By Benjamin Glick
The period of time between 2013 and 2014 saw the tax structure in Mexico change dramatically. Seen as a shift away from reliance on U.S. investment and manufacturing to its own industrial base, Mexico exerted many new tax increases and reforms – such as increasing taxes on foreign residents from 30 to 35 percent, eliminating the scheduled reduction of corporate tax rate, and a general increase in most taxes such as VAT from 11 to 16 percent.
Foreign investment has been integral to the development of the Mexican economy, and will no doubt play a significant role in the future.
Any further reforms are likely to target and regulate burdensome practices by foreign companies claimed by the government of Mexico as the country transitions to a developed economy.
Despite increased regulation, Mexico remains fertile ground for growth, but knowing how to take advantage of the country’s still hospitable tax system is key to success.
Corporate and Resident Taxes
In Mexico, companies are subject to a 30 percent corporate tax.
In addition to preventing tax cuts for corporations, the 2014 tax reform also introduced for the first time a capital gains tax.
Arising from the sale of fixed assets, shares and real estate, capital gains in Mexico are subject to a standard tax rate.
For companies looking to expand into Mexico, it is not uncommon for foreign businesses to send personnel to supervise the development.
These foreign nationals in Mexico, for the time they reside in the country, are thus responsible for payment of residence taxes.
Residence, broadly defined, is determined if the individual in question has a permanent address in Mexico.
Residents, regardless of their nationality, are also subject to Mexican income tax on their income, regardless of where it came from. Income tax is progressive, and can reach up to 35 percent. Nonresidents are taxed on Mexican-source income. However, there is no net wealth or inheritance tax in Mexico. The return due date for taxes in Mexico is in April.
Residents of Mexico selling shares of a Mexican company are taxed at a rate of 10 percent, while nonresidents are subject to 25 percent, or 35 percent if the nonresident has a representative in the country.
Nonresidents are also subject to an additional 10 percent withholding tax on the net gain of publicly traded shares sold in Mexico. A sale must also be filed and a dictamen fiscal obtained from Ministry of Finance and Public Credit to ensure the reported tax has been calculated correctly.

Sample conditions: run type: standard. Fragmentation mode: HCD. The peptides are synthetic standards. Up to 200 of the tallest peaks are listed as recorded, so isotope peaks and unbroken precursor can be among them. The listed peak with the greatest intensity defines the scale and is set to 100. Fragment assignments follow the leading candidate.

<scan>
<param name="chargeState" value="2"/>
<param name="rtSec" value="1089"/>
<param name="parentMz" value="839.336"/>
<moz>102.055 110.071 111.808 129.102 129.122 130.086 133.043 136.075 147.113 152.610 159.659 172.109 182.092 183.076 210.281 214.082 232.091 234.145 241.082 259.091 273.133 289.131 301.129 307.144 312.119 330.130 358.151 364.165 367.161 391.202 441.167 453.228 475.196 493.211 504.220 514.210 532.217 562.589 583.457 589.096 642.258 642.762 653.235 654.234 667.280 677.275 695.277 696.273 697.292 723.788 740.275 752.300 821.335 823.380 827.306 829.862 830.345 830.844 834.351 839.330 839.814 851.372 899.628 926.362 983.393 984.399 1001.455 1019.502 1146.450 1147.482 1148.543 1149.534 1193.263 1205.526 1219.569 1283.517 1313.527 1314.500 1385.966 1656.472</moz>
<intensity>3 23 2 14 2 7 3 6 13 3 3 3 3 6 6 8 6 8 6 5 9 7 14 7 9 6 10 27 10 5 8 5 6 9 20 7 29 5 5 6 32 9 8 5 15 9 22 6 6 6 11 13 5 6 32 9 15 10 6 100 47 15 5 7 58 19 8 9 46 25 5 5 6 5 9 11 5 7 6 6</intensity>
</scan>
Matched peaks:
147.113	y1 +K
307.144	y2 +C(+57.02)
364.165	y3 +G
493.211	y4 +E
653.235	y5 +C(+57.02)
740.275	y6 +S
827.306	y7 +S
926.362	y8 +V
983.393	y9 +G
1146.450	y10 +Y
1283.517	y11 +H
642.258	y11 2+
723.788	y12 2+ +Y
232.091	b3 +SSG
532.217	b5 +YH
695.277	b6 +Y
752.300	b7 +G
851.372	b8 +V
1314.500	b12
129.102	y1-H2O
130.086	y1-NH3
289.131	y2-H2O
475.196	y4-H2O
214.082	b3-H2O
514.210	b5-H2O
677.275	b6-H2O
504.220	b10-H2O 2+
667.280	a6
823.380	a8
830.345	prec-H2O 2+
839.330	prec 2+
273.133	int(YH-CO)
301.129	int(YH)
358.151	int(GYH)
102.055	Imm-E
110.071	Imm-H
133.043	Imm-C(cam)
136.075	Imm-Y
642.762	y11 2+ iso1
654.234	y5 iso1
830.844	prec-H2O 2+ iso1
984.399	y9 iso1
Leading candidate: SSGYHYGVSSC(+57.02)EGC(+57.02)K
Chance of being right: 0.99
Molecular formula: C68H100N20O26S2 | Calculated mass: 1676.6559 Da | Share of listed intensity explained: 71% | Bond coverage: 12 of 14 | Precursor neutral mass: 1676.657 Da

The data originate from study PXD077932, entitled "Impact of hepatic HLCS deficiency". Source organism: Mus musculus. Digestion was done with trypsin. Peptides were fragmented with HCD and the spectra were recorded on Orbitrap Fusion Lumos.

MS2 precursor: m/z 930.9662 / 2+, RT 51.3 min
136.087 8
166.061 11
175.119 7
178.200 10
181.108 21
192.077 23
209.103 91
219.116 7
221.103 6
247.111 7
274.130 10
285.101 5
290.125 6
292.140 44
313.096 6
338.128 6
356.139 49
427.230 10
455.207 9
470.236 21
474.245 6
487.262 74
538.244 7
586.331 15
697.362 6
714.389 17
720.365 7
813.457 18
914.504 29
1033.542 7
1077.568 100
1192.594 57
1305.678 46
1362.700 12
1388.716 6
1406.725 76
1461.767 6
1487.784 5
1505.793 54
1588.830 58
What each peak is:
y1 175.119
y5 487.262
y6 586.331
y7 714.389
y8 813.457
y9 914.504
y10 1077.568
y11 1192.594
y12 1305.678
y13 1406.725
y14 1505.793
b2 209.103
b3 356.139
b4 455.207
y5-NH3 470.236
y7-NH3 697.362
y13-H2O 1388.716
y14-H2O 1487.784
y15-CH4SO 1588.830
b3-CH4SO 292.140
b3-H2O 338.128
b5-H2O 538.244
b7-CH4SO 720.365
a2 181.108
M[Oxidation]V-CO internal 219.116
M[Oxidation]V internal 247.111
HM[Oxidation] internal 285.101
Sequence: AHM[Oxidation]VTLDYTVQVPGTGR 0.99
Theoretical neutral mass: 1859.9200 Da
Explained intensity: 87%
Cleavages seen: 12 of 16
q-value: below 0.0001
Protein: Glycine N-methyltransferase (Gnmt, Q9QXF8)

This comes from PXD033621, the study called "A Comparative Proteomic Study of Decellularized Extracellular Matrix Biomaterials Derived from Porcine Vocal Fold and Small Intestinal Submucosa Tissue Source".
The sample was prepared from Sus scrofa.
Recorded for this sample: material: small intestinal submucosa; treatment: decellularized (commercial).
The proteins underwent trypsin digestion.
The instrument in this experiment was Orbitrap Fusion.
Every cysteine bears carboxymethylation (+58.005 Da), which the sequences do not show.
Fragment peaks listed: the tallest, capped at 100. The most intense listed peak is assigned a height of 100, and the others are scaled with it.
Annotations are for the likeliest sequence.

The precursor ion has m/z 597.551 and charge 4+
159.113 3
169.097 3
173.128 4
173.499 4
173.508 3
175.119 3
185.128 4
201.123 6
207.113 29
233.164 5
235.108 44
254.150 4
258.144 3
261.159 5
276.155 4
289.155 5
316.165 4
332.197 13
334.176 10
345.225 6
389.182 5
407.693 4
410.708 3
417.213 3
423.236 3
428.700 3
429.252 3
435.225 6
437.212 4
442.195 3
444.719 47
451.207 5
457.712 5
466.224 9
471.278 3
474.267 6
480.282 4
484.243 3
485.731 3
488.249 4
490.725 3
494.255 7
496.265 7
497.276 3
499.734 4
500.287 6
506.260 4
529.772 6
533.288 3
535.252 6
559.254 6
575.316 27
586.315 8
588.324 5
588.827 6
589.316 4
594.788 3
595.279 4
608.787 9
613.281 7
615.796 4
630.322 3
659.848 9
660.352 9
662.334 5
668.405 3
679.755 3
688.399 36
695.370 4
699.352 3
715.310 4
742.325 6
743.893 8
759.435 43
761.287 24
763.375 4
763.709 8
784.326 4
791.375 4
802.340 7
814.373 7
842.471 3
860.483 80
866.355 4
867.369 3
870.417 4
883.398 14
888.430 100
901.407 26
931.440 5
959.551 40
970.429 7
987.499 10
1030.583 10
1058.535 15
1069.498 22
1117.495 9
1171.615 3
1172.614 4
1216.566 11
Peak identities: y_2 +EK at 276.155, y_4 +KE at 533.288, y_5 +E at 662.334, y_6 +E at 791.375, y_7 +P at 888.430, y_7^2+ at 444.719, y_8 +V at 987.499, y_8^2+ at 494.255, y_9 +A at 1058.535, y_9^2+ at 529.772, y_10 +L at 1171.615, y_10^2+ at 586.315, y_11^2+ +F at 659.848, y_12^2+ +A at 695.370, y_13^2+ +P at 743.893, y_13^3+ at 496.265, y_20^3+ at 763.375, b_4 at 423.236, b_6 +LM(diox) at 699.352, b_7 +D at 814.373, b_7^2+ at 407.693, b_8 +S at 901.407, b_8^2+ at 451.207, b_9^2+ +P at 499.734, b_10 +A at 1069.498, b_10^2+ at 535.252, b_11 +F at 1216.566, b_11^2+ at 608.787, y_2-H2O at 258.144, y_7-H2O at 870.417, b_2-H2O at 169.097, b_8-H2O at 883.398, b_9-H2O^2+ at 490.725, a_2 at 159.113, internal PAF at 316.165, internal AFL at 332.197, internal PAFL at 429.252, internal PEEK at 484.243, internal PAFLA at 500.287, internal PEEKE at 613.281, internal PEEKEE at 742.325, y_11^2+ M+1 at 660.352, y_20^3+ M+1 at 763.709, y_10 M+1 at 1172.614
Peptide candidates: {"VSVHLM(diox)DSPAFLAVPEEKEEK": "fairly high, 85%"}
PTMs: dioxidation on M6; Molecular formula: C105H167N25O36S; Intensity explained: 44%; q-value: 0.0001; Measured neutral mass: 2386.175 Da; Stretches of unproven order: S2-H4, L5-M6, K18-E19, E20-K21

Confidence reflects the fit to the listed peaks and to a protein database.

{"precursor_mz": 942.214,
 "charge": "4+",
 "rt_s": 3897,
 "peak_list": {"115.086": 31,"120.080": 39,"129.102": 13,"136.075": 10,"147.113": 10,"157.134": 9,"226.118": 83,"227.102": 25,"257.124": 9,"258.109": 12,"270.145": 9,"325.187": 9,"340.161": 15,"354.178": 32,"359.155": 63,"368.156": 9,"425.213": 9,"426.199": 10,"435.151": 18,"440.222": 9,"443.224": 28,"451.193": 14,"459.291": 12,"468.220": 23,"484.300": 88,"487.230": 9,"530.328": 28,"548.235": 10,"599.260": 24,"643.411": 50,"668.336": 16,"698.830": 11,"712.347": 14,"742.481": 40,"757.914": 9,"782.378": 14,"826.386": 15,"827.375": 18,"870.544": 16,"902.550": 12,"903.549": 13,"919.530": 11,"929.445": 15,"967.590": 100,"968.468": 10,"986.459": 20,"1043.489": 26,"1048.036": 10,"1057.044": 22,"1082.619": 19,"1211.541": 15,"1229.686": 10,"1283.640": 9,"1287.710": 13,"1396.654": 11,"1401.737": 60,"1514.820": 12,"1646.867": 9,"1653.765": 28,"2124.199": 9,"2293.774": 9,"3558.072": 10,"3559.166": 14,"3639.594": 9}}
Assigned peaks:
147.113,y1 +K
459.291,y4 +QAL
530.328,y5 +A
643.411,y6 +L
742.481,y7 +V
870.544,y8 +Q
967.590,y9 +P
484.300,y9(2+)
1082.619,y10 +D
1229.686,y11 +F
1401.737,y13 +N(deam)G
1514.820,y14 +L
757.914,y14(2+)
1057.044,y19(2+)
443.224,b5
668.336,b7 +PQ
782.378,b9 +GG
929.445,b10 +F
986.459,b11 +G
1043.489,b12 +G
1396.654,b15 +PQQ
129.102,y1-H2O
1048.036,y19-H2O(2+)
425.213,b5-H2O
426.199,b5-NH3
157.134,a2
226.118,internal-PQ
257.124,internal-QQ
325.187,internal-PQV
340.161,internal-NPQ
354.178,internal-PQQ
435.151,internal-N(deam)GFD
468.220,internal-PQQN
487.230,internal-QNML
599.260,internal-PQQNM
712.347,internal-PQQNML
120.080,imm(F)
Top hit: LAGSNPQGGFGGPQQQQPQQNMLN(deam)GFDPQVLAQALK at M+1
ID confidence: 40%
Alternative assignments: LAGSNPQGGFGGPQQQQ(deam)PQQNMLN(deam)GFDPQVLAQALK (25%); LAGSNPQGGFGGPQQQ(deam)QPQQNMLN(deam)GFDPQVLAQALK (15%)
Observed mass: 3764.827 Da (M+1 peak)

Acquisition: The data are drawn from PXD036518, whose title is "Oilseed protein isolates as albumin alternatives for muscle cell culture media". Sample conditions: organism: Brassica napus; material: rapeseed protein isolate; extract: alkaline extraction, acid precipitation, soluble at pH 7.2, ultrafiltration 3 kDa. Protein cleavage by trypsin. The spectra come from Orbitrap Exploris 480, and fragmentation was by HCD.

Value Added Tax
Value added tax (VAT) is a consumption tax placed on goods, services or other transactions applied to the difference between seller price and resale price.
The standard VAT in Mexico is 16 percent on imports and zero percent on exports. VAT on imports is determined by the customs value of the import and the import duty.
A zero rate applies to exports used abroad, and under the current tax regime exporting companies can attain a favorable VAT balance that can be subject to refund.
VAT must be submitted in a monthly return, and must include information on main clients, service providers, and suppliers.
While not a tax per se, transfer pricing is a non-avoidance measure meant to prevent transactions between subsidiaries and their parent company that governments deem are tax dodging or exploitative of current tax regimes.
As a result, transfer pricing fixes the value of products and services so that even between affiliated companies, they operate at a level that would be expected of unrelated parties – referred to as the arm’s length principle.
For many medium to large companies, transfer pricing is a familiar practice when engaged in business through subsidiary companies in the U.S. and/or abroad.
There are six transfer pricing methods recognized in Mexico. They are the comparable uncontrolled price method (CUP), resale price method (RPM), cost plus method (CPM), profit split method (PSM), residual profit split method (RPSM), and transactional operating margin method (TOPMM).